Why I will not by a Linksys product ever again: I'm going to take a pause from my usual blog topics and discuss something very dear to everyone's heart, wifi. This weekend I stopped by wal-mart to look around. My wife and I have been wanting to move the computer upstairs for some time but have been prevented by the need to be physically connected to the router. While I was at wal-mart I saw a 802.11n wireless PCI network card made by Linksys. I bought the card, went home, installed it and fired up Ubuntu 7.04. iwconfig showed nothing. but lspci showed something that would send me into shock "02:07.0 Network controller: Broadcom Corporation BCM43XG (rev 01)". Yes, the infamous broadcom chip.

9-inch EeePC named EeePC 900 and gets detailed specs: And it came to pass. Asus saw the EeePC and it was good; it’s even better with a 9-inch display. Asus has officially named the 9-inch EeePC the EeePC 900 and has released some detailed specs about the low-cost laptop. The EeePC 900 will be available with either Windows XP or Xandros Linux. Instead of using flash memory, Asus will be using SSD (solid state drives) for storage this time. The Windows XP equipped model will ship with an 8GB drive with the Linux models having either 12GB or 20GB capacities.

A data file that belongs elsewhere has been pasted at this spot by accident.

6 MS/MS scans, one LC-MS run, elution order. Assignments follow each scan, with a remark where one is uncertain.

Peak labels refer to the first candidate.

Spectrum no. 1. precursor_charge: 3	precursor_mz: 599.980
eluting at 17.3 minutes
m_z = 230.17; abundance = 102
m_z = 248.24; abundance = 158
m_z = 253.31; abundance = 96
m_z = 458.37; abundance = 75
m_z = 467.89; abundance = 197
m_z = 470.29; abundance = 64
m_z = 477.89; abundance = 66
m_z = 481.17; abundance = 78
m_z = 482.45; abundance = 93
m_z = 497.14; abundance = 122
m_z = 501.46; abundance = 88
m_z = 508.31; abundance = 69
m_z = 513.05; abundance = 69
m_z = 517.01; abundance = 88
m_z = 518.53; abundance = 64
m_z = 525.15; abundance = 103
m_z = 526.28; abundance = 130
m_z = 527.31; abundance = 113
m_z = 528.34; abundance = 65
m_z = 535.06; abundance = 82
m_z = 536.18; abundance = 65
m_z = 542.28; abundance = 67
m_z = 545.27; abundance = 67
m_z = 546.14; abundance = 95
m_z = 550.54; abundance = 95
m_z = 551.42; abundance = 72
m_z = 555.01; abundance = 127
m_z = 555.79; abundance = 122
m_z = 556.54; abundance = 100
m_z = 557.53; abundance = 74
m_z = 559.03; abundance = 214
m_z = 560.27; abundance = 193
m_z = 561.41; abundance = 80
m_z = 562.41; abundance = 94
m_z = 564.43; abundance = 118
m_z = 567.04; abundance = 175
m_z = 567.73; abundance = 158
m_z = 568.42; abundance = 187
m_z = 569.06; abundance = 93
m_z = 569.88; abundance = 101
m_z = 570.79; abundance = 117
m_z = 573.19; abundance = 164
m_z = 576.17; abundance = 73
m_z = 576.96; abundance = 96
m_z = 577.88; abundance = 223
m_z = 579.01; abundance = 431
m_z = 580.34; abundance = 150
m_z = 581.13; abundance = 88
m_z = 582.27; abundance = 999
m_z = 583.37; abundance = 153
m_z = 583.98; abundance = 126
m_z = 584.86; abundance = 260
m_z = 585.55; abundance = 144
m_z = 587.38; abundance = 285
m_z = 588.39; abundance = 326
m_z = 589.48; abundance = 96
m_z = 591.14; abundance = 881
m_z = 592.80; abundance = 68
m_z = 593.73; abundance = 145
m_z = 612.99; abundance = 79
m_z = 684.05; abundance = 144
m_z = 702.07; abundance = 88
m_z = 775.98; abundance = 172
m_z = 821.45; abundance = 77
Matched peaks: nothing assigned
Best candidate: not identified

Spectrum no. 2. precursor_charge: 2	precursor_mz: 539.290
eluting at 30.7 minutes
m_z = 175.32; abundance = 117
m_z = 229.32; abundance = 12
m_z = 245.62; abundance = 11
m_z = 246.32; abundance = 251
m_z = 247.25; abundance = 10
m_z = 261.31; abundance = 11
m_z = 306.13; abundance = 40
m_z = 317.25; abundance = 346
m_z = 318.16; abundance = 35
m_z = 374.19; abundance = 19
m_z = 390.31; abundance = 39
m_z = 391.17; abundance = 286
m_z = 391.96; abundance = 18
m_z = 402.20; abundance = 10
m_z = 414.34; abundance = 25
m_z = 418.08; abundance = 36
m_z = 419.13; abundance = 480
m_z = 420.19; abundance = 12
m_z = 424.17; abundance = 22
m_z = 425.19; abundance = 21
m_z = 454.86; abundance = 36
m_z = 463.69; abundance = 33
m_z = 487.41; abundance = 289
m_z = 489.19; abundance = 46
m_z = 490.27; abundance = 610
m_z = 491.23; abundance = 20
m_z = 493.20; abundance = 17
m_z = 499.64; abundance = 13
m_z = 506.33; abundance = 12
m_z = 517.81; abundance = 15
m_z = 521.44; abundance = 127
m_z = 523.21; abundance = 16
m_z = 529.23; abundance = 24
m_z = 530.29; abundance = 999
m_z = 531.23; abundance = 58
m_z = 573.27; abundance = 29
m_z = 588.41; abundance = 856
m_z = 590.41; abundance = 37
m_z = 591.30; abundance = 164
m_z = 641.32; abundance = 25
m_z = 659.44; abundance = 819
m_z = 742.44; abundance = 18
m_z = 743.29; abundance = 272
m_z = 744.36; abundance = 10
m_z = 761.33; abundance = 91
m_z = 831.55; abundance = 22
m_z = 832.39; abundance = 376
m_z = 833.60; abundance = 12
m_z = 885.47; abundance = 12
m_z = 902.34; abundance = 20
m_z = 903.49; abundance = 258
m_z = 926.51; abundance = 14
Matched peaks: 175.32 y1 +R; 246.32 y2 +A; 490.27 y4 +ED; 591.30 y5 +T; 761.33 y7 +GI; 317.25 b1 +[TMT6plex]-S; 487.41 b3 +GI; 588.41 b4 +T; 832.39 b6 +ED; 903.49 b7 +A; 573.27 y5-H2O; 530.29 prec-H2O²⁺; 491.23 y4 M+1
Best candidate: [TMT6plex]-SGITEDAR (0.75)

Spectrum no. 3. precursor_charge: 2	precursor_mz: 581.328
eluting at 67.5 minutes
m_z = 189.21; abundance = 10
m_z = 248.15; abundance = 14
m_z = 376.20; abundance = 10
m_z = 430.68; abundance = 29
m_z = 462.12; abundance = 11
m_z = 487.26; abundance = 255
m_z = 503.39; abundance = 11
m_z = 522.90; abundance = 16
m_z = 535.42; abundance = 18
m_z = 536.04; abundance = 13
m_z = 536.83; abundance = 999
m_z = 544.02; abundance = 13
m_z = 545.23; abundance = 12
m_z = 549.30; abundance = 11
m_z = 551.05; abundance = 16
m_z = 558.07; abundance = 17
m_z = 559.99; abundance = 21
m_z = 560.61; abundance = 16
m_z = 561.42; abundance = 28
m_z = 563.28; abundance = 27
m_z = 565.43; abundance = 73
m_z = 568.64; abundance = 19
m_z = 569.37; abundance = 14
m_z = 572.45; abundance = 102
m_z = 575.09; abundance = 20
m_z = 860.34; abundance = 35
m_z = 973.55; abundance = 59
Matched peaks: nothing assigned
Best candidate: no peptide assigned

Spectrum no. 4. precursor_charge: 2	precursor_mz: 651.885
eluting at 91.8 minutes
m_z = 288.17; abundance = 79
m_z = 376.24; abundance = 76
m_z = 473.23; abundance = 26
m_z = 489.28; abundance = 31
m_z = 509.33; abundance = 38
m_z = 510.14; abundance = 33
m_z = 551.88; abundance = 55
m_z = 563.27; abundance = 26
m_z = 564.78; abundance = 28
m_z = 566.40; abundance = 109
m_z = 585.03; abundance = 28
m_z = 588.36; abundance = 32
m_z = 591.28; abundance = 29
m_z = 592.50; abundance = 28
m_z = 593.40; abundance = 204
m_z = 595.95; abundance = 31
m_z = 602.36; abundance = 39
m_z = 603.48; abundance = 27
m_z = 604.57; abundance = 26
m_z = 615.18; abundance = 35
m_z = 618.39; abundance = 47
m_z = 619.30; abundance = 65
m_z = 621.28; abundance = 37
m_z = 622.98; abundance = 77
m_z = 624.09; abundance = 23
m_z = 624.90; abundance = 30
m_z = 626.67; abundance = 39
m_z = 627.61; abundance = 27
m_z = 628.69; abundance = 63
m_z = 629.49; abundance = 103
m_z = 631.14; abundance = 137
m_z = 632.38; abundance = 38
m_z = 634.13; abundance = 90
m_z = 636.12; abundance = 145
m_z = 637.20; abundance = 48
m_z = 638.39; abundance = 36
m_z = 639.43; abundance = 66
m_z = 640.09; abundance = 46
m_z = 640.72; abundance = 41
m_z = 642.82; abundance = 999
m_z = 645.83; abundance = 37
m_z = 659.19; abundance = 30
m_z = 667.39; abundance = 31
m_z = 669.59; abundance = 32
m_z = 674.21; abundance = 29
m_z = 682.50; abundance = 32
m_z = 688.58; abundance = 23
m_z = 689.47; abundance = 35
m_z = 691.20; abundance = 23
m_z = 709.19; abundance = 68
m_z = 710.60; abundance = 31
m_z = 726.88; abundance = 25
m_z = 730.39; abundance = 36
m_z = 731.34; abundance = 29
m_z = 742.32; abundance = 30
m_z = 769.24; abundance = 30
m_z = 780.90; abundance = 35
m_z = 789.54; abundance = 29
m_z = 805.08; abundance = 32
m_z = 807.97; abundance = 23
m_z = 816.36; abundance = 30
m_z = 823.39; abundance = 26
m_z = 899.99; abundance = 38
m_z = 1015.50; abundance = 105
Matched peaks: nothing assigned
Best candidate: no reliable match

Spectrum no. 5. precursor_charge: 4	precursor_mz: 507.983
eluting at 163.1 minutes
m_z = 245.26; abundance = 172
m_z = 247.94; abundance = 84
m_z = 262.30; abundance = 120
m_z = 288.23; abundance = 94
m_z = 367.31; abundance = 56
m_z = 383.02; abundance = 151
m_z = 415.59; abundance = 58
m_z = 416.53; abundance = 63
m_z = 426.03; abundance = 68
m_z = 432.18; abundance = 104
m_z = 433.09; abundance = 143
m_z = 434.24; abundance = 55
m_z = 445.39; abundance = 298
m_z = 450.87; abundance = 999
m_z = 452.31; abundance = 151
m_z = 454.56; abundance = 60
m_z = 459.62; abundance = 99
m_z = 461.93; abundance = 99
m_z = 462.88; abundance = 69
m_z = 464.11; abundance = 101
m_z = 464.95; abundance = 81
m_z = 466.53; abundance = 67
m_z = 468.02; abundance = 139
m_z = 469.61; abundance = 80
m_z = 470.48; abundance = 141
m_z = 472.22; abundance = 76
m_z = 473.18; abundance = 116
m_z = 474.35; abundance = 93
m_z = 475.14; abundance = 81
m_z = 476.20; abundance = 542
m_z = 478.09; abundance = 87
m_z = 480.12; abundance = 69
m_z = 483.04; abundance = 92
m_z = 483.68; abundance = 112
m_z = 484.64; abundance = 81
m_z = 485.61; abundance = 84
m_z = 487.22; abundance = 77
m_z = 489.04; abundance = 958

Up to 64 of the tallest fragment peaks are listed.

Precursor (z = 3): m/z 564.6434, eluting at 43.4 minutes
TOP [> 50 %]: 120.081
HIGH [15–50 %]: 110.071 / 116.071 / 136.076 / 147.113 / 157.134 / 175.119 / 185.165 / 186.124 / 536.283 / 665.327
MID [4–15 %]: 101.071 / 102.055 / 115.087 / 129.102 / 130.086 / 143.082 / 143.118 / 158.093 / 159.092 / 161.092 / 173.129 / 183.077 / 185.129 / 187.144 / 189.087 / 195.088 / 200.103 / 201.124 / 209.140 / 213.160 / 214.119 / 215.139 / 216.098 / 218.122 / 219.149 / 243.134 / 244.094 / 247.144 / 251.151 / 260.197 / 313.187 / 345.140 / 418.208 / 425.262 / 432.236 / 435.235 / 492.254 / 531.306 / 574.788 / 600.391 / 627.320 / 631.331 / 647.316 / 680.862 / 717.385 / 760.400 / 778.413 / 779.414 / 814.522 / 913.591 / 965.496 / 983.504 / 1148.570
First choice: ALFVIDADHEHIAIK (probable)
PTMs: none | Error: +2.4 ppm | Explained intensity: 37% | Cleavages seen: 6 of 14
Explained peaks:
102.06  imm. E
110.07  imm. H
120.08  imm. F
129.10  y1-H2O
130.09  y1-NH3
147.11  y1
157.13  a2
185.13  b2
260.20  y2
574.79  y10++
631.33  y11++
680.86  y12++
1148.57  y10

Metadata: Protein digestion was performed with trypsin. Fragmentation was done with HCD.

The Debian server -- a non-expert tries to roll his own: I decided to start from scratch with my Debian server project. Last time I was too hasty in adding the open-source version of Movable Type to my installation and intermingling files before I was ready. This time I'm going to be a lot more methodical and make sure that Apache and MySQL are working properly -- meaning I can run CGI scripts and have a directory dedicated to same -- before I start with Movable Type. I could've removed Apache, done some cleanup and gone from there, but since I didn't have much "invested" in the install, I wiped the drive and started over.